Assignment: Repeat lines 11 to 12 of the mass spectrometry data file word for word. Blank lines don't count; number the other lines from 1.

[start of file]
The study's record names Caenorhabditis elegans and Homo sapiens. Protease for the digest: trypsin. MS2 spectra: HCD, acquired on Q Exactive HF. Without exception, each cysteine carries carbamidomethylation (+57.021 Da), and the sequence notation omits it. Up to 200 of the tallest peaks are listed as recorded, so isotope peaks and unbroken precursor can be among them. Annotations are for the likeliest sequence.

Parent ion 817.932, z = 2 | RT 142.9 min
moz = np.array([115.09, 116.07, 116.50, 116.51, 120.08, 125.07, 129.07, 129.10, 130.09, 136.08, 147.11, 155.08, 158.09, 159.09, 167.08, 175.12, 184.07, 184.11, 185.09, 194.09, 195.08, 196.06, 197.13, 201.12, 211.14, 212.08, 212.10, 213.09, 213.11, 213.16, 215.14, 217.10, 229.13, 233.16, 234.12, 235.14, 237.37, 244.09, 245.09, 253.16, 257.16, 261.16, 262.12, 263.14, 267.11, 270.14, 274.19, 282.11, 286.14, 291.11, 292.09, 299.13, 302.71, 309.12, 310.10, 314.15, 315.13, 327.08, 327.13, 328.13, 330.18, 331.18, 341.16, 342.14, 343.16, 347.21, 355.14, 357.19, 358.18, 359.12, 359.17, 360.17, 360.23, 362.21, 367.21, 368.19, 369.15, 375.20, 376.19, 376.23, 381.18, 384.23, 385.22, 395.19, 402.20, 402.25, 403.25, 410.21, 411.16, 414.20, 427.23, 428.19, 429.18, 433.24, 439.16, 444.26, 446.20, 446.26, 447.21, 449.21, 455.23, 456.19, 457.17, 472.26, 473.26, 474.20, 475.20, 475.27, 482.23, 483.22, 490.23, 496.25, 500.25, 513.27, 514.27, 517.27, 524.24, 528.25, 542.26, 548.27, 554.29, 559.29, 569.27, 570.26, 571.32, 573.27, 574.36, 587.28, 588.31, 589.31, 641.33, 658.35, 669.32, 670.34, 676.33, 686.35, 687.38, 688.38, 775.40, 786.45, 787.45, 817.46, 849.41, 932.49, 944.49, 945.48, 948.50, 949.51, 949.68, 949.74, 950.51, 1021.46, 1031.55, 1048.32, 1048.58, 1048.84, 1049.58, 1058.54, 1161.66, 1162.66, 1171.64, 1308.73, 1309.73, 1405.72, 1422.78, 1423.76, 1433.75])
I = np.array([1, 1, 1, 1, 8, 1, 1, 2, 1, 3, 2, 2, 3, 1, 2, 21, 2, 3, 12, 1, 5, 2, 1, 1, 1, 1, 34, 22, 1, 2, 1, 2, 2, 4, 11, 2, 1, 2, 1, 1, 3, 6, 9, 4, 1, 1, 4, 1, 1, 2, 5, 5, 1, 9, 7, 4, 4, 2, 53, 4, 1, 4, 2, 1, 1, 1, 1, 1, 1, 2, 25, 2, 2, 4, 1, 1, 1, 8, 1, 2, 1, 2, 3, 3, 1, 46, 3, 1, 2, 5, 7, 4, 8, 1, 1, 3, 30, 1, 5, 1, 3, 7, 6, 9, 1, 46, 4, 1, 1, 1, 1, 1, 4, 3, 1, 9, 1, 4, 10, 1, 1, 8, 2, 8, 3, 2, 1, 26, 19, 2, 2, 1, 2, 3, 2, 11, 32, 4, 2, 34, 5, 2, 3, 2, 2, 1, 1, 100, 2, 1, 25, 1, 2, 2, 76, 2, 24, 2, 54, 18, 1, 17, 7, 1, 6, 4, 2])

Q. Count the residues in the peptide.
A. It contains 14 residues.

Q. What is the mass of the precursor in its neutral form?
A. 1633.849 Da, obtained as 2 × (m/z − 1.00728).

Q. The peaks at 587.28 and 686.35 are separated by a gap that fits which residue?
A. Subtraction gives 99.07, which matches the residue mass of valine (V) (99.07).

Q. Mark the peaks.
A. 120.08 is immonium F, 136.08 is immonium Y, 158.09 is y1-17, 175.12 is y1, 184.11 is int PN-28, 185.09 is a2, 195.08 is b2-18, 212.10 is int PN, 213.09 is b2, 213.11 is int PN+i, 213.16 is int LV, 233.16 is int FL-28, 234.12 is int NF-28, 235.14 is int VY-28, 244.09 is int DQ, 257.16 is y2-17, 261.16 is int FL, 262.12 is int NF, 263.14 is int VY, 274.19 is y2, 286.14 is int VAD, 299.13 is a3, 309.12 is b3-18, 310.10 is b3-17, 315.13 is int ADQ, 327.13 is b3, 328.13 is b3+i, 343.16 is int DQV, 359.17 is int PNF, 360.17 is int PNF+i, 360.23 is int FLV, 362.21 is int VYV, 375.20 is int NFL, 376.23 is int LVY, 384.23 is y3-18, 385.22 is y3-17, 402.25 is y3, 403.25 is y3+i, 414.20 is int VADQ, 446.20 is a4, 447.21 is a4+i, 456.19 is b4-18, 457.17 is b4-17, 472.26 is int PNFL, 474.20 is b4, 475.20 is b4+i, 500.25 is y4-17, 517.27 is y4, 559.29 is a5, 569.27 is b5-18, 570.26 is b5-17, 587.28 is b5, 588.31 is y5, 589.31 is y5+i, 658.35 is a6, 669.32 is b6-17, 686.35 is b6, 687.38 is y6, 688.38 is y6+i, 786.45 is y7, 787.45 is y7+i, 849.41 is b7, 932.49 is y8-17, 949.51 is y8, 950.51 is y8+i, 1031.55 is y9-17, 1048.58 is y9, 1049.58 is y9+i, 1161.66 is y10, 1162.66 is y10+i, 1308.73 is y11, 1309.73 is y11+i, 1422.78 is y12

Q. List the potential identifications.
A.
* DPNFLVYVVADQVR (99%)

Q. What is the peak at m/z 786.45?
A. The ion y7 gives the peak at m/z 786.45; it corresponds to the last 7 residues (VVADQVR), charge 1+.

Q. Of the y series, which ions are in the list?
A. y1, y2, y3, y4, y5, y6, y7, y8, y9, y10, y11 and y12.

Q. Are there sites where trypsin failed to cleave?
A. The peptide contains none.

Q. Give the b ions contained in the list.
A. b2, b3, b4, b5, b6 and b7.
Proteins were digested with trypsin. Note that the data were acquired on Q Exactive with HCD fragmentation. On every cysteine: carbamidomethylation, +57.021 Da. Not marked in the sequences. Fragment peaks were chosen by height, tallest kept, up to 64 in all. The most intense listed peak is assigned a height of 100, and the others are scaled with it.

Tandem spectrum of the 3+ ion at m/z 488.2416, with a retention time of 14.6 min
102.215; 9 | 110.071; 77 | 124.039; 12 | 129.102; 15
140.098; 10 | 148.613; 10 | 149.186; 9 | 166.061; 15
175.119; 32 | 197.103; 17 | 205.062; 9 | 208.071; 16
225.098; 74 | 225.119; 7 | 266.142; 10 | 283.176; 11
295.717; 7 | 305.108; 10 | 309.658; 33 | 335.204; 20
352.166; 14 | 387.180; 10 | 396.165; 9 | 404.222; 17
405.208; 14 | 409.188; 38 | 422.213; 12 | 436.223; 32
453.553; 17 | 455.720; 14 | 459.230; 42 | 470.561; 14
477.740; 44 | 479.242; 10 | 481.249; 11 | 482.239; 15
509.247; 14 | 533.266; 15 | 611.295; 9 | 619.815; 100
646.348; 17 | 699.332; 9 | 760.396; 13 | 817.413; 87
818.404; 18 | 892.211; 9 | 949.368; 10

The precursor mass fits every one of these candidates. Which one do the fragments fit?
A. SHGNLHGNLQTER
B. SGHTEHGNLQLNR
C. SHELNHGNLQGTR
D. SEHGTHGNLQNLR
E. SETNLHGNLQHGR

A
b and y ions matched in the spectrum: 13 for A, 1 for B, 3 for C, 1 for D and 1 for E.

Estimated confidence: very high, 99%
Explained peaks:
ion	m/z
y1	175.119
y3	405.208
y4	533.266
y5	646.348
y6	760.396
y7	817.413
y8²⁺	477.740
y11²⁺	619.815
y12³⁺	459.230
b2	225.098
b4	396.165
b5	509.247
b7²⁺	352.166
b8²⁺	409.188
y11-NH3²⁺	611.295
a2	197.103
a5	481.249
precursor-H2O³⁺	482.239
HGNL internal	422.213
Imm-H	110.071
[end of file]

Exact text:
Q. Mark the peaks.
A. 120.08 is immonium F, 136.08 is immonium Y, 158.09 is y1-17, 175.12 is y1, 184.11 is int PN-28, 185.09 is a2, 195.08 is b2-18, 212.10 is int PN, 213.09 is b2, 213.11 is int PN+i, 213.16 is int LV, 233.16 is int FL-28, 234.12 is int NF-28, 235.14 is int VY-28, 244.09 is int DQ, 257.16 is y2-17, 261.16 is int FL, 262.12 is int NF, 263.14 is int VY, 274.19 is y2, 286.14 is int VAD, 299.13 is a3, 309.12 is b3-18, 310.10 is b3-17, 315.13 is int ADQ, 327.13 is b3, 328.13 is b3+i, 343.16 is int DQV, 359.17 is int PNF, 360.17 is int PNF+i, 360.23 is int FLV, 362.21 is int VYV, 375.20 is int NFL, 376.23 is int LVY, 384.23 is y3-18, 385.22 is y3-17, 402.25 is y3, 403.25 is y3+i, 414.20 is int VADQ, 446.20 is a4, 447.21 is a4+i, 456.19 is b4-18, 457.17 is b4-17, 472.26 is int PNFL, 474.20 is b4, 475.20 is b4+i, 500.25 is y4-17, 517.27 is y4, 559.29 is a5, 569.27 is b5-18, 570.26 is b5-17, 587.28 is b5, 588.31 is y5, 589.31 is y5+i, 658.35 is a6, 669.32 is b6-17, 686.35 is b6, 687.38 is y6, 688.38 is y6+i, 786.45 is y7, 787.45 is y7+i, 849.41 is b7, 932.49 is y8-17, 949.51 is y8, 950.51 is y8+i, 1031.55 is y9-17, 1048.58 is y9, 1049.58 is y9+i, 1161.66 is y10, 1162.66 is y10+i, 1308.73 is y11, 1309.73 is y11+i, 1422.78 is y12